Something hath been amifsa noble nature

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May catch a wrench- would all were well-'tis pity-
And fo intending other serious matters,

After diftafteful looks, and thefe hard fractions,
With certain half caps, and cold-moving nods,
They froze me into filence.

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Tim. You Gods, reward them! 1

I pr'ythee, man, look cheerly. These old fellows
Have their ingratitude hereditary:

Their blood is cak'd, 'tis cold, it feldom flows,
'Tis lack of kindly warmth they are not kind;
And nature, as it grows again tow'rd earth,
Is fashion'd for the journey, dull and heavy.'
Go to Ventidius pr'ythee be not fad,"
Thou'rt true, and juft; ingenuously I fpeak,
No blame belongs to thee: Ventidius lately
Bury'd his father, by whofe death he's ftepp'd
Into a great eftate; When he was poor,
Imprifon'd, and in fcarcity of friends,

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I clear'd him with five talents. Greet him from me,
Bid bim fuppofe fome good neceffity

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Touches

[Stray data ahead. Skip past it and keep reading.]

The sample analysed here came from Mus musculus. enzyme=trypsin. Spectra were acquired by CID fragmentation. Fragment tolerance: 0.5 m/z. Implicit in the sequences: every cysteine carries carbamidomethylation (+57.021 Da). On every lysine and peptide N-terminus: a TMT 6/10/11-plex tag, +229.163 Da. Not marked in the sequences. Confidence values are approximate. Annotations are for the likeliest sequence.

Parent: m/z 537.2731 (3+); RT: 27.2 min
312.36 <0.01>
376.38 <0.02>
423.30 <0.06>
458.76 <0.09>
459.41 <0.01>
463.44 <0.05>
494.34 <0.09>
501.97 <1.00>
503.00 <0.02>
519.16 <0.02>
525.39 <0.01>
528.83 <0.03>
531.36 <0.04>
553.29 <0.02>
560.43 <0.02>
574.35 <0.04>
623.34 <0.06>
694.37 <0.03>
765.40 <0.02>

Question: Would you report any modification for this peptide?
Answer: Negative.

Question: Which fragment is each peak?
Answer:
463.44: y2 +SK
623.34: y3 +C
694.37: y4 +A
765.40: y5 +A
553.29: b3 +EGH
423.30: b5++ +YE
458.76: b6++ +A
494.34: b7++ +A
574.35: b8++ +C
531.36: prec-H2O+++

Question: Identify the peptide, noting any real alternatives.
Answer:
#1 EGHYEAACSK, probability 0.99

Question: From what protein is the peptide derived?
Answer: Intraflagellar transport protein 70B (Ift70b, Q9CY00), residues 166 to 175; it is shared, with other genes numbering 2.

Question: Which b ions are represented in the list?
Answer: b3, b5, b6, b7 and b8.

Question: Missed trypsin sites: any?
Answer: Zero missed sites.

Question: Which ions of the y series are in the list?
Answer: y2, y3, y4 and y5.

Touches his friend, which craves to be remember'd
With those five talents. That had, give't these fellows
To whom 'tis inftant due. Ne'er fpeak, or think,
That Timon's fortunes 'mong his friends can fink.

Flav. Would I could not: that thought is bounty's foe; Being free it felf, it thinks all others fo. [Exeunt.

Ser.

I

ACT III. SCENE I.
The Houfe of Lucullus in the City.

Flaminius waiting, enter a Servant to him.
Have told my Lord of you; he is coming down
to you.

Flam. I thank you, Sir.

Enter Lucullus.

Ser. Here's my Lord.

Lucul. One of Lord Timon's men? a gift, I warrant Why, this hits right: I dreamt of a filver bafon and ewre to-night. Flaminius, honeft Flaminius, you are very refpectively welcome, Sir; fill me fome wine. And how does that honourable, compleat, free-hearted gentleman of Athens, thy very bountiful good Lord and mafter?

Flam. His health is well, Sir.

Lucul. I am right glad that his health is well, Sir; and what haft thou there under thy cloak, pretty Flaminius? Flam. 'Faith nothing but an empty box, Sir, which in my Lord's behalf, I come to entreat your Honour to fupply; who having great and inftant occafion to use fifty talents, hath fent to your Lordship to furnish him, nothing doubting your prefent affiftance therein.

Lucul. La, la, la, la, Nothing doubting, fays he alas, good Lord, a noble gentleman 'tis, if he would not keep fo good a house. Many a time and often I ha'din'd with him, and told him on't; and come again to fupper to him on purpose to have him spend lefs. And yet he would embrace no counsel, take no warning by my coming; every man hath his fault, and honefty is his. I ha' told him. on't, but I could never get him from't.

Enter a Servant, with wine. Ser. Please your Lordship, here is the wine.

Lucul